The rescue's name came from one of the dogs in the shelter, Samson ("Sammy" for short), a large brindle pit bull/boxer mix that exemplified all of the good qualities of the often-misunderstood breed.

Soon the rescue began taking in cats in addition to dogs. Among the things Sammy's Hope did to make life a little easier for the felines was to provide soft bedding, toys, consistent diets, grooming and play sessions.

In the fall of 2014, the Sammy's Hope Board learned of an opportunity to lease space in an existing but unused shelter facility in Sayreville. Sammy's Hope Animal Welfare & Adoption Center (SHAWAC) had its grand opening on Feb. 26, 2015, and since then has been providing adoption services for shelter animals, helping to relieve overcrowded conditions at area municipal animal shelters.

The animals in the care of Sammy's Hope receive medical care (including vaccinations, testing and spay/neuter surgery), and socialization and behavior training as needed. There is particular focus on animals that have been in shelters for especially long periods, those being overlooked for adoption for any number of reasons and those whose behaviors may be hindering their adoption. 

It's the belief at Sammy's Hope that by offering more focused behavior support, frequent human and animal socialization, the chances and opportunities to place homeless dogs and cats in loving forever homes increase vastly.

In 2018, Sammy's Hope placed 156 dogs and cats of various breeds in homes; some 532 animals have been placed since opening. The adoption center, located at 1400 Main St. in Sayreville, is open Monday through Friday from 4:30 to 7 p.m. and Saturday and Sunday from 11 a.m. to 4 p.m. For more information, go to sammyshope.org.

Greg Hatala may be reached at greghatalagalleries@gmail.com. Follow him on Twitter @GregHatala. Find Greg Hatala on Facebook.



Mon, 11 Feb 2019 11:30:00 UTC


Vintage photos of famous faces in N.J.

The well-known from well back.

The concept of "celebrity" in the 21st century is drastically different from what it was mere decades ago. Considering it's not far-fetched for your neighbor to have a reality TV show, Andy Warhol wasn't far off when he said in 1968: "In the future, everyone will be world-famous for 15 minutes."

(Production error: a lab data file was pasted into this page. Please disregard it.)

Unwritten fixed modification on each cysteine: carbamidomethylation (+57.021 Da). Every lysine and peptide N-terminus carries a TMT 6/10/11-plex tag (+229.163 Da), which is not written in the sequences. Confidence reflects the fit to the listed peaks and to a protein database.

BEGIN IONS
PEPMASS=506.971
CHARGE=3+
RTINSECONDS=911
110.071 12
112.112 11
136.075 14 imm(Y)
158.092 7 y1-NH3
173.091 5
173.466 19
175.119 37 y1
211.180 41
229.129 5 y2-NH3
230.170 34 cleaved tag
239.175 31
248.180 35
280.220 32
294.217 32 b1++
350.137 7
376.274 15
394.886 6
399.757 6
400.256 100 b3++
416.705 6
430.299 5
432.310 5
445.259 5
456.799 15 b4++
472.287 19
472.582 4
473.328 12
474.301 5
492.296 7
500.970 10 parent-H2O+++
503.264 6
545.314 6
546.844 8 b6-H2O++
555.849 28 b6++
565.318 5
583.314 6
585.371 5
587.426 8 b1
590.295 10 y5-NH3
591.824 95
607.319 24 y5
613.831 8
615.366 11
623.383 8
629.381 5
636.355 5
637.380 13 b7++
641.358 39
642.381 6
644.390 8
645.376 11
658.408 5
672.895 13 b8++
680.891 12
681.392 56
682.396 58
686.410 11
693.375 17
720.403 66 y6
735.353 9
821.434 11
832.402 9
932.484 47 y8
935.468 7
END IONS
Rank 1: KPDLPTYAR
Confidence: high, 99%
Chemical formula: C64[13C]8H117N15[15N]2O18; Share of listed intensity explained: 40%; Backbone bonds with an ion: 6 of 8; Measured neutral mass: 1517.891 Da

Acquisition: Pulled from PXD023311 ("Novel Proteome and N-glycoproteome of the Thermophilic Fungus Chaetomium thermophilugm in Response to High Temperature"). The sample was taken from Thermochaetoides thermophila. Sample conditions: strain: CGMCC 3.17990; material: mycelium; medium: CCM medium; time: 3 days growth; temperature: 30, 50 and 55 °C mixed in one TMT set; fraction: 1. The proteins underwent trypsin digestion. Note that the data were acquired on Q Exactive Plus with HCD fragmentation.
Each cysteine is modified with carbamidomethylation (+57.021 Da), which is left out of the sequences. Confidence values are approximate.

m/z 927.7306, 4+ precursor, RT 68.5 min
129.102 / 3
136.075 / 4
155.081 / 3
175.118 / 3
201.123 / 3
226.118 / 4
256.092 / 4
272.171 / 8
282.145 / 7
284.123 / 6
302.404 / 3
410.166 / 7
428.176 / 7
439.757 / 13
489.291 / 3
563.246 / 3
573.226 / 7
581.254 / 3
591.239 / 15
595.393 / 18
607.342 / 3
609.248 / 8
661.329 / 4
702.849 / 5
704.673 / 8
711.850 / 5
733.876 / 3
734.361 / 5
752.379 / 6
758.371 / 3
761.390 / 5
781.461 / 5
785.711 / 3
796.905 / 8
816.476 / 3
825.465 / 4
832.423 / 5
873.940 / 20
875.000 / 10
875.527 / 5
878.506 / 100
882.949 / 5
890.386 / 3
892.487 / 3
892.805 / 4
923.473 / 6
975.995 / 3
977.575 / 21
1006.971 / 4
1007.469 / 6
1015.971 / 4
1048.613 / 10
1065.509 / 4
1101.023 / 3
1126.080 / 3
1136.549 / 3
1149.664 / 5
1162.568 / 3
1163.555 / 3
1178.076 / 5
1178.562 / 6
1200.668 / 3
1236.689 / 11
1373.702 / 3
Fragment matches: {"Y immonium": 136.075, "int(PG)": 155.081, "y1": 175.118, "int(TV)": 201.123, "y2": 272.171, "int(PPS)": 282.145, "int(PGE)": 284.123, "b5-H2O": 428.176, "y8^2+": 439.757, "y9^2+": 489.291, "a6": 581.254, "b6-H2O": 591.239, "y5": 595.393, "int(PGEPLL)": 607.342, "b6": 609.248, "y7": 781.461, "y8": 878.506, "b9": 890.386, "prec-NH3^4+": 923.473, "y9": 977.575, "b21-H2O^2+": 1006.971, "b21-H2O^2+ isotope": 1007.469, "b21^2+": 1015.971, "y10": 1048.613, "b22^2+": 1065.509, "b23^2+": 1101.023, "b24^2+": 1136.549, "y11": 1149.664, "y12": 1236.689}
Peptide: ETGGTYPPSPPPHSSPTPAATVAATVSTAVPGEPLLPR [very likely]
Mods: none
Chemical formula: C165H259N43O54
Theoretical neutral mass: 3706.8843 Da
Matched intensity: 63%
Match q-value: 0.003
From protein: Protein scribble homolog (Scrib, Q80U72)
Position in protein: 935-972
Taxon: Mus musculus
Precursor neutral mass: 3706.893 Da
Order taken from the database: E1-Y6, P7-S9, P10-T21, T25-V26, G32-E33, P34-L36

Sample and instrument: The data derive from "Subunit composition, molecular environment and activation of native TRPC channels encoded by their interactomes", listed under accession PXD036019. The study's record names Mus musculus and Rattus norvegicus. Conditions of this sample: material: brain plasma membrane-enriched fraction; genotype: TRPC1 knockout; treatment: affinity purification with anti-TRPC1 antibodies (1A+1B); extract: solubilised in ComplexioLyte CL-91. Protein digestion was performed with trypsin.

In a 2016 article in Psychology Today, Jill Neimark noted that "Fame ain't what it used to be. Celebrities are borne aloft on images marketed, sold, and disseminated with a rapidity and cunning unimagined by the heroes of old, and then just as quickly cast aside." She quotes Leo Braudy, professor of English at the University of Southern California and author of "The Frenzy of Renown": "We're in the Kleenex phase of fame. We see so much of people, and in all branches of the media. We blow our nose on every new star that happens to come along and then dispose of them."

MORE: Vintage photos around New Jersey

So, perhaps social media bears much of the blame. Fame, once rooted in accomplishment, is now often measured in "likes." Multiple Tony-Award nominee Kelli O'Hara might have summed it up best in the fewest words: "I don't want to be famous for being famous."

Here's a gallery of photos of well-known people from the past in New Jersey. And here are links to similar galleries you'll enjoy.

Vintage photos of famous folks from N.J.

Vintage photos of celebrities when they were young in N.J.

More vintage photos of celebs from N.J. when they were young

Greg Hatala may be reached at greghatalagalleries@gmail.com. Follow him on Twitter @GregHatala. Find Greg Hatala on Facebook.



Thu, 07 Feb 2019 11:30:00 UTC


Former N.J. wrestlers LaFragola and Ferrante enjoy two different Homecomings

New Jersey stateplacewinners in high school, both Garden State standouts have found homes elsewhere in college

For Brown University wrestling senior C.J. LaFragola, last Saturday's trip to Penn and Princeton was a Homecoming.